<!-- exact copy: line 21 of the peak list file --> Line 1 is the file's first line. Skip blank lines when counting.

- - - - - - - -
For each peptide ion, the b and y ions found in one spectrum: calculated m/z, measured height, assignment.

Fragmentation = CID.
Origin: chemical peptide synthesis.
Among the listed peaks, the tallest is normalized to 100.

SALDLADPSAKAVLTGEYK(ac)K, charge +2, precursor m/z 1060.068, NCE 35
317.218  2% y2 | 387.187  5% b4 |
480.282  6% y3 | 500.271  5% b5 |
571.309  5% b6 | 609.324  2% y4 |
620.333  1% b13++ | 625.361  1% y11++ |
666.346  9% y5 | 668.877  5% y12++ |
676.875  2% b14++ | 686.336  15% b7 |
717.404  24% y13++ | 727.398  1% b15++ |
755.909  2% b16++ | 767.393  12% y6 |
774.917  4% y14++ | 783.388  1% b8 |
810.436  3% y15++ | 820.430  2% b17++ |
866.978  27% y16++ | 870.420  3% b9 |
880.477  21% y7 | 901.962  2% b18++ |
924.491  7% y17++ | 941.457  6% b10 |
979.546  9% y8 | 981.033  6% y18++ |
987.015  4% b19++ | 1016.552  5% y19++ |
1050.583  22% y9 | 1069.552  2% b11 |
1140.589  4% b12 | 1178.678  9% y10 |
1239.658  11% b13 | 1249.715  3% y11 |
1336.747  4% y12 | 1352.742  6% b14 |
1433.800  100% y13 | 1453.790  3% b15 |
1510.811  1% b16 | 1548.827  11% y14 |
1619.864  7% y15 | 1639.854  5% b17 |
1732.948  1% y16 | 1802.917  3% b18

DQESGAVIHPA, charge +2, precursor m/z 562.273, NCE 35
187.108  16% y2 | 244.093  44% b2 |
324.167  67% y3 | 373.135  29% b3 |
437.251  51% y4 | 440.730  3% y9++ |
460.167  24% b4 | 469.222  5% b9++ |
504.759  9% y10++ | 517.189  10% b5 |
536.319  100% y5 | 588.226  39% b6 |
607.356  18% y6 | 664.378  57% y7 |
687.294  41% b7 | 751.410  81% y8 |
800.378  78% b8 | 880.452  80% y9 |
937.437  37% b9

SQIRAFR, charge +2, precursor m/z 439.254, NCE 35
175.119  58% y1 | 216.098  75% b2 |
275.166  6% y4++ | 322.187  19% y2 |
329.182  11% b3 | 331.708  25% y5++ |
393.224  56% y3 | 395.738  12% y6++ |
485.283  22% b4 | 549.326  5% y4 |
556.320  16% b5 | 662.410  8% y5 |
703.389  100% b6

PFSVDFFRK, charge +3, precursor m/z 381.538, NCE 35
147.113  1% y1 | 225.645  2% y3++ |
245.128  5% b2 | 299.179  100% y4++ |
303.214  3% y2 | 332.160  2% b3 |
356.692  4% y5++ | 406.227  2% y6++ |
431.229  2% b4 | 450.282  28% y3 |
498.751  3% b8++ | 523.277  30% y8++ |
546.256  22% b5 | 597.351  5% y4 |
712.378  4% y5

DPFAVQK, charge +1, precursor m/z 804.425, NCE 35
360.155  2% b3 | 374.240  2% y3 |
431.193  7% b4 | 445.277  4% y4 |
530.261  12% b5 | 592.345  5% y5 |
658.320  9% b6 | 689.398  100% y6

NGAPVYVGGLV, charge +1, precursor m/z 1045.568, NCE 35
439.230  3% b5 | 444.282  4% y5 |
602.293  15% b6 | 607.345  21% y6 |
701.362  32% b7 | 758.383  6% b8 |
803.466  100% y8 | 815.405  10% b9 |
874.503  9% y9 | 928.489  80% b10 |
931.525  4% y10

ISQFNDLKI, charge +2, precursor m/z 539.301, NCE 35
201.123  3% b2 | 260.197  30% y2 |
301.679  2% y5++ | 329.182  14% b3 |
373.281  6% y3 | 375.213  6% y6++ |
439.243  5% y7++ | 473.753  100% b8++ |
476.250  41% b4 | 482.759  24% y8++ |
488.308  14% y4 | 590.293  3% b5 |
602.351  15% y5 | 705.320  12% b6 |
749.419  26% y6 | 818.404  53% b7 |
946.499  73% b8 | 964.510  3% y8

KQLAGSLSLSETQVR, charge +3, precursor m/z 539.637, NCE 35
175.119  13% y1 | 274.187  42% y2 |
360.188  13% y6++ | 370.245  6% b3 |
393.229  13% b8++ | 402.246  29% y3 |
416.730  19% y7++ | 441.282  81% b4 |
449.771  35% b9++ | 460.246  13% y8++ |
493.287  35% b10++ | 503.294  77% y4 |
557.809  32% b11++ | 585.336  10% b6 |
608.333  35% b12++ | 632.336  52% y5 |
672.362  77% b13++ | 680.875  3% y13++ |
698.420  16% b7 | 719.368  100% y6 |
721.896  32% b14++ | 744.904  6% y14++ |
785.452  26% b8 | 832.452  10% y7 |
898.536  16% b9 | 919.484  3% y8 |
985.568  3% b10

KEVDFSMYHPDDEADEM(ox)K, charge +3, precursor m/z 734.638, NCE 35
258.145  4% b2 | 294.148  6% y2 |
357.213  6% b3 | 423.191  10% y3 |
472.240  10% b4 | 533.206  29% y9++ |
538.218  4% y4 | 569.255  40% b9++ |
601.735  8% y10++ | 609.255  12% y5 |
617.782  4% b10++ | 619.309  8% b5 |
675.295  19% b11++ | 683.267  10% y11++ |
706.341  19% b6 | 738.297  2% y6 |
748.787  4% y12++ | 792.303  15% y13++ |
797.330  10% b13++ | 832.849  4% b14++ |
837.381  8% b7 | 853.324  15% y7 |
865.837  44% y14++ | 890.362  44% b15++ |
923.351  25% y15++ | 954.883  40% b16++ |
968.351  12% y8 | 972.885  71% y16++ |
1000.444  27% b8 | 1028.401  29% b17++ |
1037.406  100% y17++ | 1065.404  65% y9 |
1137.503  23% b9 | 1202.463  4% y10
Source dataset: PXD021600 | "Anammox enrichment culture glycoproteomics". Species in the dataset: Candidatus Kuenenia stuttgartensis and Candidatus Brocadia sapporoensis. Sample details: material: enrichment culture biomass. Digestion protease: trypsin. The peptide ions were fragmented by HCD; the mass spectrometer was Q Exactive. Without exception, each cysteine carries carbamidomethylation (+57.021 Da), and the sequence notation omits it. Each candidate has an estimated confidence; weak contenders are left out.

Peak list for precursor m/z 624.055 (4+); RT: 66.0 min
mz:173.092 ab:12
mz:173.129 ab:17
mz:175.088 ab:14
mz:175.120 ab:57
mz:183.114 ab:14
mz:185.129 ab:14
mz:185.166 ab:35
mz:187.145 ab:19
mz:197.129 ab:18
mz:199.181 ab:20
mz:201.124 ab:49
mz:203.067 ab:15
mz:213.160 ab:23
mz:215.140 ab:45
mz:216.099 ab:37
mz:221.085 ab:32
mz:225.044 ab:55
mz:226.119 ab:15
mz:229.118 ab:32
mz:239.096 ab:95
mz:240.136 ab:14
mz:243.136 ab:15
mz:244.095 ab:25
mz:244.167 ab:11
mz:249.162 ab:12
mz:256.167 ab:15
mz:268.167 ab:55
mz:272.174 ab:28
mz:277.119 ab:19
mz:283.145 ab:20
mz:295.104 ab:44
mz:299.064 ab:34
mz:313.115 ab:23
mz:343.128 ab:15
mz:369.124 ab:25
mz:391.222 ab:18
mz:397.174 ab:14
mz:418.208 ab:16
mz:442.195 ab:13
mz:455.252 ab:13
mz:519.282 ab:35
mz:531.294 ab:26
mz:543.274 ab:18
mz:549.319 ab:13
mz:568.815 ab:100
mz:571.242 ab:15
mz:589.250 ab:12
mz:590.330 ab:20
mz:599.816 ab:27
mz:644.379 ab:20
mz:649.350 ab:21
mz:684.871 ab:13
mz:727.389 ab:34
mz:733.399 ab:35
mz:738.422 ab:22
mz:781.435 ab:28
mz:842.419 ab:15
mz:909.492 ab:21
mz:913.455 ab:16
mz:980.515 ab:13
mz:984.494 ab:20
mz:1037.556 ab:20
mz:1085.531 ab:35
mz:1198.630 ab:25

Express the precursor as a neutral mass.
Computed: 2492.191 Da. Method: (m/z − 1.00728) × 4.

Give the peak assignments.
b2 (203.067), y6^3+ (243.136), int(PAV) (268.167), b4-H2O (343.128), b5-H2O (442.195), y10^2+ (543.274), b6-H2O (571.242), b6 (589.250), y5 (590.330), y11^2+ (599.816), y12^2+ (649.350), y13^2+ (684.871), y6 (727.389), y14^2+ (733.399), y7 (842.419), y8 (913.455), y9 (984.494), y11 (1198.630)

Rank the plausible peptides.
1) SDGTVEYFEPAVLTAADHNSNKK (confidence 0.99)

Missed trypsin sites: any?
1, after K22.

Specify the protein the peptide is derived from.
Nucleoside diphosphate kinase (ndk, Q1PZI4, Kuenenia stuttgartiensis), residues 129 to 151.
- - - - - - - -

1050.583  22% y9 | 1069.552  2% b11 |